We all know the feeling. You get the annual reminder card from us telling you “Spot” is due for vaccinations; many of them include a bunch of weird names that say nothing to describe the diseases they protect against. To help you understand what you are being reminded of, here’s a brief explanation of the common canine vaccinations:
An incurable and nearly always fatal viral disease of mammals, Rabies is transmitted through saliva and targets the central nervous system. Because it is spread from animals to people, the public health implications have led to a legal requirement for all cats and dogs in nearly every state.
DHLPV: DISTEMPER, HEPATITIS, LEPTOSPIROSIS, PARVOVIRUS
This combination of vaccines is considered a “core” vaccine and is greatly recommended for all dogs.
- DISTEMPER VIRUS (in the same class as measles) is highly infectious and spread by respiratory droplets. It targets the lungs, gastrointestinal tract(lack of appetite, vomiting, diarrhea), and even the brain in some cases.
- CANINE ADENOVIRUS / HEPATITIS is transmitted through bodily secretions and causes respiratory symptoms followed by hepatitis (liver damage) and/or ocular damage.
- LEPTOSPIROSIS is a disease caused by infection with Leptospira bacteria found worldwide in soil and water from wildlife’s urine -causing fever, shivering, muscle tenderness, reluctance to move, increased thirst, changes in the frequency or amount of urination, dehydration, vomiting, diarrhea, loss of appetite, lethargy, jaundice, or painful inflammation within the eyes. Leptospirosis is a zoonotic disease, which can spread from animals to people.
- CANINE PARVOVIRUS is an extremely contagious and very serious virus that causes gastrointestinal issues, sometimes severe and even fatal. It is spread by feces and is very hardy -it is found everywhere in the environment. Puppies and unvaccinated dogs are highly susceptible.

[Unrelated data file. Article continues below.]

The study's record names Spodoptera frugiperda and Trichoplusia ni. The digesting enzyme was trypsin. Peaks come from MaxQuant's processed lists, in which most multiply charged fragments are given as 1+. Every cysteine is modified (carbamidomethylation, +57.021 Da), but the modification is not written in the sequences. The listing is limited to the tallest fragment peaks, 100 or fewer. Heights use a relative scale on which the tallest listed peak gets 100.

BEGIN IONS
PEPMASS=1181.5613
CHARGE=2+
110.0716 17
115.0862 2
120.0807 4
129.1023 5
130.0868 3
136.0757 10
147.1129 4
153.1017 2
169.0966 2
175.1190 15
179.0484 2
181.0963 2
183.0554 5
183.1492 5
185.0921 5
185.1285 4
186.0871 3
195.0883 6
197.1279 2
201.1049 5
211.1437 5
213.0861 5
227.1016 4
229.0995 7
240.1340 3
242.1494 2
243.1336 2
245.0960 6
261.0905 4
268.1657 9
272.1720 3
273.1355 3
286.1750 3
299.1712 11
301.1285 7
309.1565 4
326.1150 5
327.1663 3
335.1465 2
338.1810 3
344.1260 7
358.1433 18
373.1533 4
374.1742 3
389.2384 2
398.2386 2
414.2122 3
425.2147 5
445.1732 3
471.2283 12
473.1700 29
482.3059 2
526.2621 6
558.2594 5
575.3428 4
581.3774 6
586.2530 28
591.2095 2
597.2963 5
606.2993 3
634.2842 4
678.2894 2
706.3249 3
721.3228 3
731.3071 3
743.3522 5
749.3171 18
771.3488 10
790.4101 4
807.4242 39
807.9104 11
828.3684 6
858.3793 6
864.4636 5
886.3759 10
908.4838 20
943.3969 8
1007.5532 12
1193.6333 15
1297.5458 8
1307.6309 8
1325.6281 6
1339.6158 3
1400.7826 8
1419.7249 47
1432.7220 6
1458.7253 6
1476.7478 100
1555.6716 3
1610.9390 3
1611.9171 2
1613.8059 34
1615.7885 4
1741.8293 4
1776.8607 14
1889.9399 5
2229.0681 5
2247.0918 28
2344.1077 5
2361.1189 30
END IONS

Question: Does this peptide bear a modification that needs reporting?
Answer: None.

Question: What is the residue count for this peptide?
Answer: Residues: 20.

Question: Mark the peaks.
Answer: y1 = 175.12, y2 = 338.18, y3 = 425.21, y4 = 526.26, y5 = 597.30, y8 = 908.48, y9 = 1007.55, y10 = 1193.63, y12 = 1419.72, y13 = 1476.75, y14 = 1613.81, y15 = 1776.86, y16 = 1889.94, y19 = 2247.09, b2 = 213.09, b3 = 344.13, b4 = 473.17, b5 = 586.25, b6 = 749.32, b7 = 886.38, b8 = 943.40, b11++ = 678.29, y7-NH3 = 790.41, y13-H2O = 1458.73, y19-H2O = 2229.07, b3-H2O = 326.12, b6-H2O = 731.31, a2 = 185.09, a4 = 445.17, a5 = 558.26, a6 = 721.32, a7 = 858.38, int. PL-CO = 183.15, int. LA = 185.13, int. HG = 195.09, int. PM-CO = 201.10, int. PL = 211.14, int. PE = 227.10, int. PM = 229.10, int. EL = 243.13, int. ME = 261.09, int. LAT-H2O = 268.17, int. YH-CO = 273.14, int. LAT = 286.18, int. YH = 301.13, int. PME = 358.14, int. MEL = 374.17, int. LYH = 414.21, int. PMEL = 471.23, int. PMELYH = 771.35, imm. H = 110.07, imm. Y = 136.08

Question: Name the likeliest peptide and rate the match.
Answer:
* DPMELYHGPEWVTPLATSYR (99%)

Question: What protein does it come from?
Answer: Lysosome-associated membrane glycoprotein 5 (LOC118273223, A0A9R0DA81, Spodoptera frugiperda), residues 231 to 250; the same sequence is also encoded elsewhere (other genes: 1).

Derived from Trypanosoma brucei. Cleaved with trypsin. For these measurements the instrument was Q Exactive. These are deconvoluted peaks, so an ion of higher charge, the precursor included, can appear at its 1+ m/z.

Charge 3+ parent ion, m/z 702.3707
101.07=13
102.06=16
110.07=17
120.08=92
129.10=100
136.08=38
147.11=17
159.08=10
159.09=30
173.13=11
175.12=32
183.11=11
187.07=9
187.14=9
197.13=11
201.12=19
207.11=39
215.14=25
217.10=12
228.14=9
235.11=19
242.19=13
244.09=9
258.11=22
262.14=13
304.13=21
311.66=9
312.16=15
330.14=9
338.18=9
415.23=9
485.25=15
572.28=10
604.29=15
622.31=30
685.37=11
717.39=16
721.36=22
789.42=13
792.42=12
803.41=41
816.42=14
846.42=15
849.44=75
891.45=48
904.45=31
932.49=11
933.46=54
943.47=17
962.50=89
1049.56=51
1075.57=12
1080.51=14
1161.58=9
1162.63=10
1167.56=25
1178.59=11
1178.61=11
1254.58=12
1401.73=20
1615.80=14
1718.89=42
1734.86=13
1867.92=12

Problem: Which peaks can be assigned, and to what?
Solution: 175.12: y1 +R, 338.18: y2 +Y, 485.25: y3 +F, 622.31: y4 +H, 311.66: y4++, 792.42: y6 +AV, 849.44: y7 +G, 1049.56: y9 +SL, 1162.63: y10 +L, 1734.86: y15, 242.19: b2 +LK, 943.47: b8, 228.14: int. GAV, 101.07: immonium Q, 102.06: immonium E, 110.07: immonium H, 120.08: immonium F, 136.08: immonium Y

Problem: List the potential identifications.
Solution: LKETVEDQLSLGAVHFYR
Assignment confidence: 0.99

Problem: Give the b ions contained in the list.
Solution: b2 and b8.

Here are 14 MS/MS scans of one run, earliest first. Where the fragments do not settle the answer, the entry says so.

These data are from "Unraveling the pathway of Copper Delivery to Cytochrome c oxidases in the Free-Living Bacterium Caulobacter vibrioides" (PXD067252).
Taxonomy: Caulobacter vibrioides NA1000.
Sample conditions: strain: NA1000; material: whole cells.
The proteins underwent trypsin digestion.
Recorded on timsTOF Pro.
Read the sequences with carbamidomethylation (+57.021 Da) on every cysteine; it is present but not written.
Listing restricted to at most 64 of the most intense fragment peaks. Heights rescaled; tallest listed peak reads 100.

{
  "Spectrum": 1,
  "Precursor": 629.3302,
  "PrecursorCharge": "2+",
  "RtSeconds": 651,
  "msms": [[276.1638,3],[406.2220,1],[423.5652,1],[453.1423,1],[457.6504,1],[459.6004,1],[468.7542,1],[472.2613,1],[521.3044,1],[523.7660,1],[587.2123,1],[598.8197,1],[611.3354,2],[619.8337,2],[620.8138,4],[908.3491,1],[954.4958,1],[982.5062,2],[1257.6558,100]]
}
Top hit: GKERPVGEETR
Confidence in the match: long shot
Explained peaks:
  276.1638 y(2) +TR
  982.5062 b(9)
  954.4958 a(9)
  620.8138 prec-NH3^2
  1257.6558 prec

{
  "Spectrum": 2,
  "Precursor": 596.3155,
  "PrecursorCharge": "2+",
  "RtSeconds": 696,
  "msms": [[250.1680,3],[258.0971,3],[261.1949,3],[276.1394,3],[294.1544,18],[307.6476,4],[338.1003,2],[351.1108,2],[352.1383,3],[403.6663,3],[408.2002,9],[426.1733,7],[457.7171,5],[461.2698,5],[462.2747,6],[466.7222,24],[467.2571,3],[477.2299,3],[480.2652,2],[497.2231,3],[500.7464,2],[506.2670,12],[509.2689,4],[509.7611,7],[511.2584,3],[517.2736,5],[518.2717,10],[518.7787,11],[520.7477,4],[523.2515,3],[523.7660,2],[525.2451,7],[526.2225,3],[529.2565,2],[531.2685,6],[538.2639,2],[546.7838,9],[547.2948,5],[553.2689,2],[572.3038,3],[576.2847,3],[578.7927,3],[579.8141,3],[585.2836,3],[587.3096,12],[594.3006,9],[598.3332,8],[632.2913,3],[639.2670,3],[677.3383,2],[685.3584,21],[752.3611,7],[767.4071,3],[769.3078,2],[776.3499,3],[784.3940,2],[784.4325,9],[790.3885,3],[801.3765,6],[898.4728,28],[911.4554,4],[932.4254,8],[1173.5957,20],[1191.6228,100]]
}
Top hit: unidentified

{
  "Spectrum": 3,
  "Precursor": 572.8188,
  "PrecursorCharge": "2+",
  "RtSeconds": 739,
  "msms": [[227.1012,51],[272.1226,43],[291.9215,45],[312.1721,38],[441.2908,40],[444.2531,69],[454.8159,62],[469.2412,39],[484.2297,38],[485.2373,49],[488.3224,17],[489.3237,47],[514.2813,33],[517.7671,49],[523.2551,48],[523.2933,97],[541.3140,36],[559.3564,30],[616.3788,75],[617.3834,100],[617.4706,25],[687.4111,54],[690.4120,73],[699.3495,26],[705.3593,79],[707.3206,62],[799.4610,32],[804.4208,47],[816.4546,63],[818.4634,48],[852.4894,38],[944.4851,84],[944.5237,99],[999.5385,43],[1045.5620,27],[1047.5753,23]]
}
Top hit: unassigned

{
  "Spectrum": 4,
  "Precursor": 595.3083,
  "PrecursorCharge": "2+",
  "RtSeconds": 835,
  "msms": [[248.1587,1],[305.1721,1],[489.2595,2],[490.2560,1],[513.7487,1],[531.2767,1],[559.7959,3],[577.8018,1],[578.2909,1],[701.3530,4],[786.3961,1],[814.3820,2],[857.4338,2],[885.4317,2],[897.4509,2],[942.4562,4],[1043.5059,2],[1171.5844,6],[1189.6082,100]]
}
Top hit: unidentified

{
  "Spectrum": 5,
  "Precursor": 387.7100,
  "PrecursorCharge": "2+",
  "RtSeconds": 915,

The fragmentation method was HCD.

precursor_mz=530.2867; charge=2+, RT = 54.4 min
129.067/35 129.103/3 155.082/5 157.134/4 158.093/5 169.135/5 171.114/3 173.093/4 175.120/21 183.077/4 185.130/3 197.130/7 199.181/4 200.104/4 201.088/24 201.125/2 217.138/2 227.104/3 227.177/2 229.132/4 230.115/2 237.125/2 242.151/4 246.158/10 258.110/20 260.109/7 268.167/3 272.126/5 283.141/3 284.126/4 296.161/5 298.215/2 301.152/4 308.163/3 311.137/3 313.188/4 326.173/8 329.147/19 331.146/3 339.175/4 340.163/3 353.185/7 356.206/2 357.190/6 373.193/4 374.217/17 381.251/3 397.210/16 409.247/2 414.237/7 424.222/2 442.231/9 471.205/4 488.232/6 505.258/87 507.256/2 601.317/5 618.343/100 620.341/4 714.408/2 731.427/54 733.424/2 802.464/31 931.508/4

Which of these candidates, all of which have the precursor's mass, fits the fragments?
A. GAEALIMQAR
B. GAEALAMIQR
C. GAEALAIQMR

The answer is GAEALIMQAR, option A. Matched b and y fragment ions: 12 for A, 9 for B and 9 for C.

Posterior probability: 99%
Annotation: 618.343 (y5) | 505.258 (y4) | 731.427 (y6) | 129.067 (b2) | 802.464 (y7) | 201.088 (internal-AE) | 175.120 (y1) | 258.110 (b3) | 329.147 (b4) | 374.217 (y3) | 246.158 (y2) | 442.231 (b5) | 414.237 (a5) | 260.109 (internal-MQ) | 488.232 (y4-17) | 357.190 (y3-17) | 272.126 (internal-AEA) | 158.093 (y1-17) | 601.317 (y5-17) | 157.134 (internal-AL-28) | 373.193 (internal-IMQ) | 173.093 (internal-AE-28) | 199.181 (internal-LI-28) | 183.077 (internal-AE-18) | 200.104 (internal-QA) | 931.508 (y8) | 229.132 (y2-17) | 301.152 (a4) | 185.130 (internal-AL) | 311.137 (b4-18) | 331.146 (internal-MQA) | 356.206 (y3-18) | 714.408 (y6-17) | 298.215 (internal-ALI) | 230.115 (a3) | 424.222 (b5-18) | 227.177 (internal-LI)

- Additionally, our DHLPV vaccine vaccinates against the parainfluenza virus (upper respiratory disease).
Another cause of “kennel cough”, Bordetella bronchiseptia is a highly contagious bacterium transmitted through respiratory secretions. It causes inflammation of large airways, causing a honking cough. In young or immune-compromised dogs, it can become pneumonia.
HW: HEARTWORM TEST: blood tests to check a dog for heartworms(internal parasites spread by mosquitoes that reside in the heart causing damage to the dog’s lungs, heart, and surrounding tissue).
FE: INTESTINAL PARASITE SCREEN: used to determine if your dog or cat has intestinal parasites such as hookworms, roundworms, whipworms, tapeworms, and protozoal organisms such as giardia and coccidia
An incurable and nearly always fatal viral disease of mammals. Rabies is transmitted through saliva and targets the central nervous system. Because it is spread from animals to people, the public health implications have led to a legal requirement for all cats and dogs in nearly every state.
Combination vaccines that help ensure cats receive as much protection as possible without the inconvenience—and cost—of individual separate vaccinations. All three of these feline illnesses have the potential to be painful or fatal, but they’re all highly preventable with the proper vaccines.
FELINE VIRALRHINOTRACHEITIS: a feline herpes virus that can affect a cat’s upper respiratory system. Signs of this virus can include cold or flu-like symptoms such as sneezing, congestion, a runny nose, swollen or drippy eyes and fever.
FELINE CALICIVIRUS: a potentially fatal upper respiratory virus.
FELINE PANLEUKOPENIA(also known as distemper): highly contagious and potentially deadly virus affecting cat’s bone marrow and lymph nodes, leading to decreased white and red blood cells production and severely lowered immunity. Symptoms can include fever, vomiting, loss of appetite, severe diarrhea that may be bloody, dehydration and exhaustion.
A multiple viral antigen vaccination fo healthy cats 9 weeks of age or older as an aid in preventing persistent viremia, lymphoid tumors caused by Feline Leukemia Virus (FeLV), and diseases associated with FeLV infection. FeLV is second only to trauma as the leading cause of death in cats, killing 85% of persistently infected felines within three years of diagnosis. The virus commonly causes anemia or lymphoma, but it can also predispose cats to deadly infections because it suppresses the immune system.